Also, speak with senior citizens that are friends or family about these type of scams. Many times they prey on older people who may not know that it is a scam.

Here are a few ways to protect yourself from online/phone scams:

  1. Slow down. It’s natural to panic when you receive a phone call or email that leads you to believe your information has been compromised. Give yourself a little time to do your research, and to check your account to see if unauthorized purchases have been made.
  2. Don’t respond to texts, emails, or calls about checks from the government.
  3. Hang up on robocalls. Scammers are using illegal robocalls to pitch everything from low-priced health insurance to work-at-home schemes.
  4. Check the official FTC website and read through some of the current imposter scams and educate yourself on what to look for.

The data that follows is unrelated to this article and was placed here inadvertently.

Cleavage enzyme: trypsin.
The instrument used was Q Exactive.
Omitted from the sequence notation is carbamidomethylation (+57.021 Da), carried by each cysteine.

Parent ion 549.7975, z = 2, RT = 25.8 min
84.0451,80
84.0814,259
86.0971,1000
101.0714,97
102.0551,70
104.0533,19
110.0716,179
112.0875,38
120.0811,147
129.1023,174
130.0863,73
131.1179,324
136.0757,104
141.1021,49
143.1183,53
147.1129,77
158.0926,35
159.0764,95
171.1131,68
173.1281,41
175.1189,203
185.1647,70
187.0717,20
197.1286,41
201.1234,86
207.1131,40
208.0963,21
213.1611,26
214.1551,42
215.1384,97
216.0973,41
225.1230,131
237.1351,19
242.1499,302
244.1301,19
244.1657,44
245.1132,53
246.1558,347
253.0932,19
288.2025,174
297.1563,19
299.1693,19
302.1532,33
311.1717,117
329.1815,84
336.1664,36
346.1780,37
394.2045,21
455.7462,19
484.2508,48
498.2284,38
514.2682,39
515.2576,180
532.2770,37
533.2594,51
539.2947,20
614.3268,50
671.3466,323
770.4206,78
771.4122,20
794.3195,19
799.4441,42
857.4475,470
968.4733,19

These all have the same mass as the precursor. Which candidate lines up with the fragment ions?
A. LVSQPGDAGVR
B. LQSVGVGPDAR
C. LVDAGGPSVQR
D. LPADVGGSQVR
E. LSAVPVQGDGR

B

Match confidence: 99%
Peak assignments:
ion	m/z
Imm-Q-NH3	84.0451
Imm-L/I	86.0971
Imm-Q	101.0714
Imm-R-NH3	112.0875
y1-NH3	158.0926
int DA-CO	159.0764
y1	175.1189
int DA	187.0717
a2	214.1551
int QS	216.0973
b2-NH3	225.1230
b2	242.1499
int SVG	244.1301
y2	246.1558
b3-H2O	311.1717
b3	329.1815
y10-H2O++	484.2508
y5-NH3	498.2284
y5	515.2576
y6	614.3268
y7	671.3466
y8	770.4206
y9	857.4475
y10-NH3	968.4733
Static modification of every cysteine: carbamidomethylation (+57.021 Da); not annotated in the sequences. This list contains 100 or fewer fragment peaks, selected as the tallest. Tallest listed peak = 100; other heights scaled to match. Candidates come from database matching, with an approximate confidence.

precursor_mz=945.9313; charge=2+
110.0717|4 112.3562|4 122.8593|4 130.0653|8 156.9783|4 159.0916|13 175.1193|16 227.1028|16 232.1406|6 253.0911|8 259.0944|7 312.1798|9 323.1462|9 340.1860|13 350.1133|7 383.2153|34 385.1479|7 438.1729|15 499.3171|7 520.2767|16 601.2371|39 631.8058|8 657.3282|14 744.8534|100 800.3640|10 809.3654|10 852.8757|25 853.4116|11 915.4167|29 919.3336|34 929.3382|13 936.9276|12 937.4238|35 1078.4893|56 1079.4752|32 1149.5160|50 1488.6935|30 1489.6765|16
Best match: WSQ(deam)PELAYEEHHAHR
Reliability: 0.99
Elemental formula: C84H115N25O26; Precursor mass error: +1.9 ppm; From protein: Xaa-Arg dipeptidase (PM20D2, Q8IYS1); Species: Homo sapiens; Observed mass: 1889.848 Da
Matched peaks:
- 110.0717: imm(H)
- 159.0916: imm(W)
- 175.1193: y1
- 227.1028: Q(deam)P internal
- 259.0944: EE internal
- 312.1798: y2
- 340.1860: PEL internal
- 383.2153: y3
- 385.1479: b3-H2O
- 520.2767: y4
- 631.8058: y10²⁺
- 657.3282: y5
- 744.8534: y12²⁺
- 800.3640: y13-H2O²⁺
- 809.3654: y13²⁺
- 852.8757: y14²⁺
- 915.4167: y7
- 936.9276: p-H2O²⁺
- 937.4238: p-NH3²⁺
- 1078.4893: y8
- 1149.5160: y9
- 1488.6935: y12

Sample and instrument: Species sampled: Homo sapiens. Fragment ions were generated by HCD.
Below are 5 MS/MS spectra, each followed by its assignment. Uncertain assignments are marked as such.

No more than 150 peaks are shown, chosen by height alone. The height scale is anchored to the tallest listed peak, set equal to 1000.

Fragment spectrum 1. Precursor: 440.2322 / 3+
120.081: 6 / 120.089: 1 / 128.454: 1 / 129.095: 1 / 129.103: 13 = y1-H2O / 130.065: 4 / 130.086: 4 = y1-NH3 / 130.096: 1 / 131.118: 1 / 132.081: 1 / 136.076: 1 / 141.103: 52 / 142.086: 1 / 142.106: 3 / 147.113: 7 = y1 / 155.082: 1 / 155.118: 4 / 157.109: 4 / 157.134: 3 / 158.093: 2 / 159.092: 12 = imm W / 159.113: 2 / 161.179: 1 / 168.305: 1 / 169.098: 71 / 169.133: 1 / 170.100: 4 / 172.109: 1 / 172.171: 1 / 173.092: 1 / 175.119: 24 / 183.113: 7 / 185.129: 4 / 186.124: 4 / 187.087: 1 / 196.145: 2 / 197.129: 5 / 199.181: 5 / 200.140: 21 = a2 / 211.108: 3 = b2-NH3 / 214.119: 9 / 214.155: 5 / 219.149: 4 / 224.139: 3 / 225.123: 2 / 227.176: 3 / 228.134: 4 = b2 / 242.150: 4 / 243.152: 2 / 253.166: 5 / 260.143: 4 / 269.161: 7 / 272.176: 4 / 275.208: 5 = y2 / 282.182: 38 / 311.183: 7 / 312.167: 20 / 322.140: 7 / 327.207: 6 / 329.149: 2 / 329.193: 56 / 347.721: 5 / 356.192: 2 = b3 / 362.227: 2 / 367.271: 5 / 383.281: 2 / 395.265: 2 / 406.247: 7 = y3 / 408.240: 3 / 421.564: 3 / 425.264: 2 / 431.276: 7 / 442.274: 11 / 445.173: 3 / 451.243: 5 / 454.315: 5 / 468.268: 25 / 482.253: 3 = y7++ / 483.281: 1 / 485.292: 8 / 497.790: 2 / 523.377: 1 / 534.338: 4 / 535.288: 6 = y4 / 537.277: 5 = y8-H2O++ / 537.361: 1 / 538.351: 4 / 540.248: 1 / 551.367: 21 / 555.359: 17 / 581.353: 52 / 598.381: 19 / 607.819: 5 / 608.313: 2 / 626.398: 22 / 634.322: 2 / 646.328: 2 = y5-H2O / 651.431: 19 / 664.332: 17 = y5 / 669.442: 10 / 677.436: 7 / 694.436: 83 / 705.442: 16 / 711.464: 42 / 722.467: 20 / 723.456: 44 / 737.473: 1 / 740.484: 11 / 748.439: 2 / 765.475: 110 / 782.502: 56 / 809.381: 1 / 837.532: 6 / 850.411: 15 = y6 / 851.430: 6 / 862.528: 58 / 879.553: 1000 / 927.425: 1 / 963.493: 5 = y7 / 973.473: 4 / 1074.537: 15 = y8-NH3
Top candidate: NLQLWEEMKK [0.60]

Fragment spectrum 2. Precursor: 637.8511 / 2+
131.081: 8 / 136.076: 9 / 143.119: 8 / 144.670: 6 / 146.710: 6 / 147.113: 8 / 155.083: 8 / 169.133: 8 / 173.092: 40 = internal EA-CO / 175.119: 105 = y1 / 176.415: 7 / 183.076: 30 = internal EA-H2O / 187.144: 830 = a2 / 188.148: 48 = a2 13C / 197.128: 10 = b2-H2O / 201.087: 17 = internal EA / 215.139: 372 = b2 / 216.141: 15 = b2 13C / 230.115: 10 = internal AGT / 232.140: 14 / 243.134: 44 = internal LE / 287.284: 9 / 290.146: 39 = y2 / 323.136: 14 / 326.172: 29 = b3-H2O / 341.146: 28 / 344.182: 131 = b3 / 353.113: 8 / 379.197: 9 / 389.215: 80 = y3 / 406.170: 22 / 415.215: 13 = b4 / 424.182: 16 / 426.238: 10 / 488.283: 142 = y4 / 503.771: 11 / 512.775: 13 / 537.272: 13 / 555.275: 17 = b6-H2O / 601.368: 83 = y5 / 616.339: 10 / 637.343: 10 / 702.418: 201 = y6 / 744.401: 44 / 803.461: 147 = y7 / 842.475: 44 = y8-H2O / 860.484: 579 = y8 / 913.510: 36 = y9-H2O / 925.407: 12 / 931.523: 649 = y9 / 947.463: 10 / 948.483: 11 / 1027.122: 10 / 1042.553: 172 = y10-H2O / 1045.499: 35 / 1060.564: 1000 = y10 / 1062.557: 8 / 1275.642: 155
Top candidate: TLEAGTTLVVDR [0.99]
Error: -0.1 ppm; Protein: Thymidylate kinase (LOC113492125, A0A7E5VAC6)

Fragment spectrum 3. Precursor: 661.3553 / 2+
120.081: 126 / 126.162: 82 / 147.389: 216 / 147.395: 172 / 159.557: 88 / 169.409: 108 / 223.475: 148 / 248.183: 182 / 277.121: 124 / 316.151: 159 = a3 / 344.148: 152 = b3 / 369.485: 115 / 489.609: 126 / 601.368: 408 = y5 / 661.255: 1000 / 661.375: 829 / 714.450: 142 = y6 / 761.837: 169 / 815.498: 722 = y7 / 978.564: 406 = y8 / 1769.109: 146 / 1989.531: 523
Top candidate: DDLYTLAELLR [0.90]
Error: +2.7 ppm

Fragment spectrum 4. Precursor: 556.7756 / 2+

5. When in doubt ask friends online. I’ve seen many people ask about weird calls or emails via posting on Facebook. You’ll quickly find that many of your friends have possibly received the same email as well.

Stay safe friends!

These are crazy times we are living in, I hope that this information was helpful and will possibly prevent you from being a victim of a scam.

Here’s how to check the status of your stimulus payment online.

Join The Discussion

Comments 99

  1. NikkiLLM5